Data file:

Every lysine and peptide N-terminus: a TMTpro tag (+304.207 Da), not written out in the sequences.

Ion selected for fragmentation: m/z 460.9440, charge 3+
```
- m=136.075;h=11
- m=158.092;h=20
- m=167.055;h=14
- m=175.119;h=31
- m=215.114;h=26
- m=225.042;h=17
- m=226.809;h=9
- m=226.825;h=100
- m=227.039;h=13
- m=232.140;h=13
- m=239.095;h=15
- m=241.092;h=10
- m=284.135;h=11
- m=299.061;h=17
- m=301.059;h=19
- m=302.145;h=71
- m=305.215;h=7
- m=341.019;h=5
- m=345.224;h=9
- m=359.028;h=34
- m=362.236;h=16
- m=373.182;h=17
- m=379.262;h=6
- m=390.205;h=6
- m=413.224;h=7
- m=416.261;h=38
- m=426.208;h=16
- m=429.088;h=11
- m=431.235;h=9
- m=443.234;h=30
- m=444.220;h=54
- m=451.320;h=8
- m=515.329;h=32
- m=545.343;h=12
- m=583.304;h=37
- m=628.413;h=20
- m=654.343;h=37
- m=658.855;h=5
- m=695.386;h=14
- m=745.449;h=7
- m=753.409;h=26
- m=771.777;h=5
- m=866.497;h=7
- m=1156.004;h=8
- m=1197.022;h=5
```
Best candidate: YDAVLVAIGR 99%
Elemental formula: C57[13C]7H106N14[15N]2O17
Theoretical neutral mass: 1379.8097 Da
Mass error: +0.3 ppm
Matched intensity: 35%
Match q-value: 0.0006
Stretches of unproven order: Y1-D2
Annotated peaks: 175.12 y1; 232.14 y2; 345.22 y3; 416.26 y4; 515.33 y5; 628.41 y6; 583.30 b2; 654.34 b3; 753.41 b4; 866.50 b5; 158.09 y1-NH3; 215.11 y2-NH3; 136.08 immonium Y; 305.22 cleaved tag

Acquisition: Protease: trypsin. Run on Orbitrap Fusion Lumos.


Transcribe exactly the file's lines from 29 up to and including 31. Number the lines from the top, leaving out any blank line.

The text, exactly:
- m=416.261;h=38
- m=426.208;h=16
- m=429.088;h=11